Restored Roman Pyramid Open to Public Again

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February 9, 2016

Rome’s only surviving pyramid is drawing new visitors, after a million-dollar-makeover.

The Pyramid of Cestius was constructed as the burial site for a wealthy politican, Caius Cestius, between 18 B.C. and 12 B.C. The result was a white marble pyramid that rose 119 feet at a more extreme angle than those in Egypt, perhaps more in line with those in Nubia (what is now Sudan).

Rome conquered Egypt in 30 B.C. After that, many Egyptian-style buildings appeared in Rome and elsewhere in Roman-controlled territory. In Rome, however, workers built only two pyramids.

Cestius’s final resting place became part of a system of walls. The result of a decree by Aurelian, the Roman Emperor at the time, this instruction likely played a part in the survival of the Pyramid of Cestius. The only other pyramid built in Rome, near the Castel Sant’Angelo, didn’t survive the needs of later builders; in particular, the marble of that pyramid hellped shape the St. Peter’s Basilica stairs.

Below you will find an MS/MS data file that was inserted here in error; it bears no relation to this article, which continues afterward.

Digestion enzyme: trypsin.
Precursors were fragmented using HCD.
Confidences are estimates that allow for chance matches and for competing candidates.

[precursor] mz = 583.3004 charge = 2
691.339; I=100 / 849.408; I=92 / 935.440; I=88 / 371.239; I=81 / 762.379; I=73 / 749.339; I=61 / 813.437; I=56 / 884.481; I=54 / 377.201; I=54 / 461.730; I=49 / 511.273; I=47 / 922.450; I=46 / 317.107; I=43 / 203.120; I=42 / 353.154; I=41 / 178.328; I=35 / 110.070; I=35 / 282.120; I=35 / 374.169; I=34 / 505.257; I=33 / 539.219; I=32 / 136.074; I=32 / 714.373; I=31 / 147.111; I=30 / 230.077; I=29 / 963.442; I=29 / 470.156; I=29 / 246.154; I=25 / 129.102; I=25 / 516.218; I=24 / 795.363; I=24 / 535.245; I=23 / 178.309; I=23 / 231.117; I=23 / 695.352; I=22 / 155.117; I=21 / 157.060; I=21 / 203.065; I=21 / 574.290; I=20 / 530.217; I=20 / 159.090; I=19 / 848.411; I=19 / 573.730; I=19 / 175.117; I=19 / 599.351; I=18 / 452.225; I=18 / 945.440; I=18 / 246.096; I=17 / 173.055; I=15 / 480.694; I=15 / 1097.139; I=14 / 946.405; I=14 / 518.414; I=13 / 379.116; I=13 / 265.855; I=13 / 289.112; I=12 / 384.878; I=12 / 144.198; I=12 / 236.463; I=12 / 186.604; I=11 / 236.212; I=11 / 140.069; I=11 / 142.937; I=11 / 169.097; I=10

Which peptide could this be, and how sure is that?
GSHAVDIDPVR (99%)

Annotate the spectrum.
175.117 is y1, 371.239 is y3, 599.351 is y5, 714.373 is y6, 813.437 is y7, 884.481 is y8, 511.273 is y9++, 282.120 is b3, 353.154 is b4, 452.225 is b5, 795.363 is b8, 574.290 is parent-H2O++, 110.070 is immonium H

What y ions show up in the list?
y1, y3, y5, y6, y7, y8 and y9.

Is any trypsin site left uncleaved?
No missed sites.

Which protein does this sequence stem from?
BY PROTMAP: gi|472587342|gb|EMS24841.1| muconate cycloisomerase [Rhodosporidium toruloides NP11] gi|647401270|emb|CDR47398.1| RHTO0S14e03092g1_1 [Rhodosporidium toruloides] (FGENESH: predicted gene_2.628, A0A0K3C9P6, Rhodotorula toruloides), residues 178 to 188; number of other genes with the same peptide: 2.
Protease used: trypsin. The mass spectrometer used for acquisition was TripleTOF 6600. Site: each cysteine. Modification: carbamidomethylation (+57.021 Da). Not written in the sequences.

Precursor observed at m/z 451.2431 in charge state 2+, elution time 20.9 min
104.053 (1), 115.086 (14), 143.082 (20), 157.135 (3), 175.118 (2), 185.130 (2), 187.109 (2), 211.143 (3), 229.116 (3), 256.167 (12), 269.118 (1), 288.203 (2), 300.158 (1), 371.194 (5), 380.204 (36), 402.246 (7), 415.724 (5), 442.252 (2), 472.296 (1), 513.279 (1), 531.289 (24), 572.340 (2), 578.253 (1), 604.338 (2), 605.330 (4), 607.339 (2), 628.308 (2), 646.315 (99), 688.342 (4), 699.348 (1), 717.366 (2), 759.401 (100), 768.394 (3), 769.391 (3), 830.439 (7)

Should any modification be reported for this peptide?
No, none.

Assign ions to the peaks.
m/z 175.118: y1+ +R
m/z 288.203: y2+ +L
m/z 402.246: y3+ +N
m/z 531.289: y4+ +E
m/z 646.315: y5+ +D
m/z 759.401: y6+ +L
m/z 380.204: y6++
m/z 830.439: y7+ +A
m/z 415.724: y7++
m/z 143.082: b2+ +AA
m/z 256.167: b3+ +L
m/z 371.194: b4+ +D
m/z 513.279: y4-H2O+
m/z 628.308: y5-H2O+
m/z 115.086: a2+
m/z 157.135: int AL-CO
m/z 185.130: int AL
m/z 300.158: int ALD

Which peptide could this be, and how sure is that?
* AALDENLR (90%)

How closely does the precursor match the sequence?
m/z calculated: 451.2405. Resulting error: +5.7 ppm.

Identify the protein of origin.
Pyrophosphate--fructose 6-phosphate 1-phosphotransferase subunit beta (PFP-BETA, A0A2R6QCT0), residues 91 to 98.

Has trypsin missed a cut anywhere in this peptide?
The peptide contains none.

Archaeologists rediscovered the inscription identifying the pyramid as Cestius’s tomb in the 17th Century. An initial restoration took place not long after that. A second restoration occurred in 1999.

The latest restoration began in 2011 after a grant from a Japanese millionaire, Yuzo Yagi. As a result, tourists can now tour make reservations to tour the newly restored tomb, complete with freshly cleaned frescoes that dot the walls along the way to the burial chamber. The urn that contained Cestius’s remains has long since disappeared.

The pyramid’s foundations are now below the surface level of the existing street. In modern Rome, the pyramid is near a major subway stop, the Piramide station.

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